Bad choices – even a single bad choice – can lead to death and destruction.
Recently, a coworker and friend was sentenced to several years in prison for killing a man in a drunk-driving accident.
Brian (not his real name) left work a little after 10:30 one night a few days before Christmas, and stopped by a bar for a few beers and a few games of pool. After having more than just a few beers, he got in his car to go home. On the way, he hit another car, pushing it into oncoming traffic. The driver of the car he hit died; Brian nearly died as well.
Brian had no criminal history prior to this incident. He’s a quiet, laid back, hard-working guy in his late twenties. The closest he’d ever come to a brush with the law was a ticket for an expired tag on his license plate. Because he made one mistake – one very bad decision – a man is dead, and a family has been shattered by the loss of a husband and father. Brian’s life has been ruined as well, and his own family has been devastated.
As much as I grieve for the victim and his family, I was hoping the judge would go easy on Brian. After all, he’s a good guy, with a nearly perfect driving record up until the accident. He made a single bad decision. He’s apologized, and is truly sorry for the mistake he made. Surely, the judge could take into consideration all the good Brian has done in his life, and let him off easy.
However, the more I thought about it, the more I realized that for the judge to go easy on Brian, maybe giving him probation and community service, would be unjust. Brian’s actions that night cost a man his life. Brian’s one bad choice overrides all of the good he had done in his life; he deserved the sentence he received. Justice demanded that the judge send Brian to prison.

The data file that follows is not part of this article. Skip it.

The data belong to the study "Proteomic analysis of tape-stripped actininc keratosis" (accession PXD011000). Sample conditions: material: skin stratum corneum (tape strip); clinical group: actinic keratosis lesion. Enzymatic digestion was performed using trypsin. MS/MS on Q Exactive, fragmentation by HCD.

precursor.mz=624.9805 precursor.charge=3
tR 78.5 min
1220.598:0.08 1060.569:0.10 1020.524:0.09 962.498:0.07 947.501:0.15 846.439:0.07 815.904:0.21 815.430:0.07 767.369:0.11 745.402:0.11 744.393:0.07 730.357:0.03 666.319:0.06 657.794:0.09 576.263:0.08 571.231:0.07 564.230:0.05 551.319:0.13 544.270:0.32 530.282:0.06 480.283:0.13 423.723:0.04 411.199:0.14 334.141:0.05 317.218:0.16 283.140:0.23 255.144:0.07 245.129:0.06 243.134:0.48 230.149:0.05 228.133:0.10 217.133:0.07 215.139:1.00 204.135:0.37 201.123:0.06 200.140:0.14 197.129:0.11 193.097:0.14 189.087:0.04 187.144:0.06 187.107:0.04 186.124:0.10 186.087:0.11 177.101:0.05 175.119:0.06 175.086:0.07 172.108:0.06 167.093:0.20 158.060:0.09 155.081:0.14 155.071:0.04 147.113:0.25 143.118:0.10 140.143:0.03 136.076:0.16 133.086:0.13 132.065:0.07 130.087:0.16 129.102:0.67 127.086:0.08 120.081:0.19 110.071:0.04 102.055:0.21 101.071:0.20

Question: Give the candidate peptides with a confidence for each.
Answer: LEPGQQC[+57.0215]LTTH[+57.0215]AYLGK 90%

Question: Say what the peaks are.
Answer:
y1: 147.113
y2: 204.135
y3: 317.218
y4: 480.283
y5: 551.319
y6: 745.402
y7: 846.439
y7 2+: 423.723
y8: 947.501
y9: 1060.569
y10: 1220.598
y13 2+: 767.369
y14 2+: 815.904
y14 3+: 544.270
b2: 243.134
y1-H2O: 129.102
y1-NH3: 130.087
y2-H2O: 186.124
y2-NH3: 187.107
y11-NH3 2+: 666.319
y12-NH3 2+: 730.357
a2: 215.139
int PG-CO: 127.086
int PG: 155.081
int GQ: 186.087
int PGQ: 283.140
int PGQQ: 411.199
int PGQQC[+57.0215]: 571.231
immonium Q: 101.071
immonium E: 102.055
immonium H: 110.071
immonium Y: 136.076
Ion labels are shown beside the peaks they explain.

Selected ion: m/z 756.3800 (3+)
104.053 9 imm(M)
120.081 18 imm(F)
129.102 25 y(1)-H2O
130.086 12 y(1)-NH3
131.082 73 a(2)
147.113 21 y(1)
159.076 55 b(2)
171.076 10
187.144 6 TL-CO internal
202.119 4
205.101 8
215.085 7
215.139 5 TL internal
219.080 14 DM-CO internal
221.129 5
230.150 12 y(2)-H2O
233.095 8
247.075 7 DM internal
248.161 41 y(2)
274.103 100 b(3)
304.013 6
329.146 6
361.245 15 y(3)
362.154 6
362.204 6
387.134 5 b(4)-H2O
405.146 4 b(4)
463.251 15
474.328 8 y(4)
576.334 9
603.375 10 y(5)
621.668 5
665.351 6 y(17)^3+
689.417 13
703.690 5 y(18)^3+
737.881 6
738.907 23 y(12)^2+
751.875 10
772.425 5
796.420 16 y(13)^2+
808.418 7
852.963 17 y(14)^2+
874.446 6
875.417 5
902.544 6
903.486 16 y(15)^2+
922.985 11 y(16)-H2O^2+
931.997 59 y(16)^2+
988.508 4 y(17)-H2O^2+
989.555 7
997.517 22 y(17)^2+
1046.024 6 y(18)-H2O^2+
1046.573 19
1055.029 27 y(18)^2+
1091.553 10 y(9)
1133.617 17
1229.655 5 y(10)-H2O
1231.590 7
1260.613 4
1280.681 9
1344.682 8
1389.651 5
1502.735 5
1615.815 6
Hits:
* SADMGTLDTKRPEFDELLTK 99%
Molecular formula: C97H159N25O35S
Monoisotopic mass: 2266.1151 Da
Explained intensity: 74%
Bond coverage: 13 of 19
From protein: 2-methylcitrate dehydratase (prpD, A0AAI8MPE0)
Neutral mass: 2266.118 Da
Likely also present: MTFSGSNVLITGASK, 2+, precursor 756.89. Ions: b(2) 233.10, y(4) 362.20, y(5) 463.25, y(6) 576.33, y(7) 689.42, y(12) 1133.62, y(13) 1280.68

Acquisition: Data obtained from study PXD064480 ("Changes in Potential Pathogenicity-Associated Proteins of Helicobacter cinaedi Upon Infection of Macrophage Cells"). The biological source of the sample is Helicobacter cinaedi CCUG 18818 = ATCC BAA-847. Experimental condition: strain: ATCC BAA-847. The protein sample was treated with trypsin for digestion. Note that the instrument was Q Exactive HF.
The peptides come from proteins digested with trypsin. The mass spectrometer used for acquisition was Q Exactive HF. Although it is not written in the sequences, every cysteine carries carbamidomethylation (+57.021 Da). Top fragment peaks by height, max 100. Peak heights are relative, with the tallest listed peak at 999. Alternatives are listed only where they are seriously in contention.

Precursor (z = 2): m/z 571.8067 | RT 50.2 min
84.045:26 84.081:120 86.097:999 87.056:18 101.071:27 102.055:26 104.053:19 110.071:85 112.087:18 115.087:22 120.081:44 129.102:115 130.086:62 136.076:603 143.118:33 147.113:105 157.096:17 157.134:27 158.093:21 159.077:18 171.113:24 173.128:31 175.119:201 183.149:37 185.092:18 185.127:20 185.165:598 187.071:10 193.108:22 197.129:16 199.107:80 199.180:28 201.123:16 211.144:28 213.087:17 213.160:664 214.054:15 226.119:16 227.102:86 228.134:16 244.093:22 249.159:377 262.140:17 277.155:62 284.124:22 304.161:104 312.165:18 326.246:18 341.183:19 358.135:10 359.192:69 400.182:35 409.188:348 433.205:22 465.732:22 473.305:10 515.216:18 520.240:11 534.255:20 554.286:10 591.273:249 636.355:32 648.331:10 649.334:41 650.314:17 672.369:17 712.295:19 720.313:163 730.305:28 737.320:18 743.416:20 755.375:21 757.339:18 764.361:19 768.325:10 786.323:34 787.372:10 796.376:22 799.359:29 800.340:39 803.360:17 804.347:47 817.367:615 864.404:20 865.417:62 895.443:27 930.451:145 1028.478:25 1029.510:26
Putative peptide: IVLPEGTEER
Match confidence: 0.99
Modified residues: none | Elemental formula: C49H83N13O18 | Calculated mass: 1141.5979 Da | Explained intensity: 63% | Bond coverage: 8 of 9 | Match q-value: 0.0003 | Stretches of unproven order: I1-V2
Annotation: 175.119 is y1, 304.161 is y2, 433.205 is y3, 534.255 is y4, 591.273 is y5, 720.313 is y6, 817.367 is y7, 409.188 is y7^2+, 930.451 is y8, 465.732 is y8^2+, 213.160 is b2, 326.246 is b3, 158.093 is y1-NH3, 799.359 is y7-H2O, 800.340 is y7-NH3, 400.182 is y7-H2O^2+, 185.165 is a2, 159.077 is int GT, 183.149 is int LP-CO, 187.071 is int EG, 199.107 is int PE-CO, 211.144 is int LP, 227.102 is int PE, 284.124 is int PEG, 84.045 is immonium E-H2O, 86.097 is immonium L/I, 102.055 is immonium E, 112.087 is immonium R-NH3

The more I’ve thought about it, the more I realize, it’s much the same with us and God.
Most people do more good stuff than bad. Most of us wouldn’t intentionally hurt someone else. We do a lot of good things for other people. Sure, we make mistakes, but we do a lot more good than bad. And, most of us haven’t killed anyone. Surely, when we die, and face God for judgement, a loving God will look at the good and the bad, and the good will outweigh the bad, and He will let us into Heaven, especially if we’re really sorry and apologize.
Much like in Brian’s case, one bad choice makes all the difference.
God is not only loving; He is also holy and just. God’s holiness demands that the standard for goodness is perfection. And, God’s perfect justice demands punishment for anything short of perfection. As it says in James 2:10, “For whoever keeps the entire law, yet fails in one point, is guilty of breaking it all.” A single sin condemns a person to an eternity separated from God.
Many of my readers are probably thinking, “But that’s not fair! How can a single sin outweigh a lifetime of good?”
How can Brian’s one bad choice outweigh all the good things he has done?
Doing good things does not erase the bad things we do. Apologizing, feeling remorse, and promising not to sin again does not erase the guilt. No matter how many good things I’ve done in my life, I still deserve to be punished for the things I am guilty of. And,it’s not just one thing I’ve done wrong; over the course of my life, I’ve done thousands of things wrong, maybe even millions.
Also, it’s not just other people I’ve sinned against; it’s God Himself, my Creator, that I’ve offended. It’s one thing to sin against another person; it’s quite another to sin against God.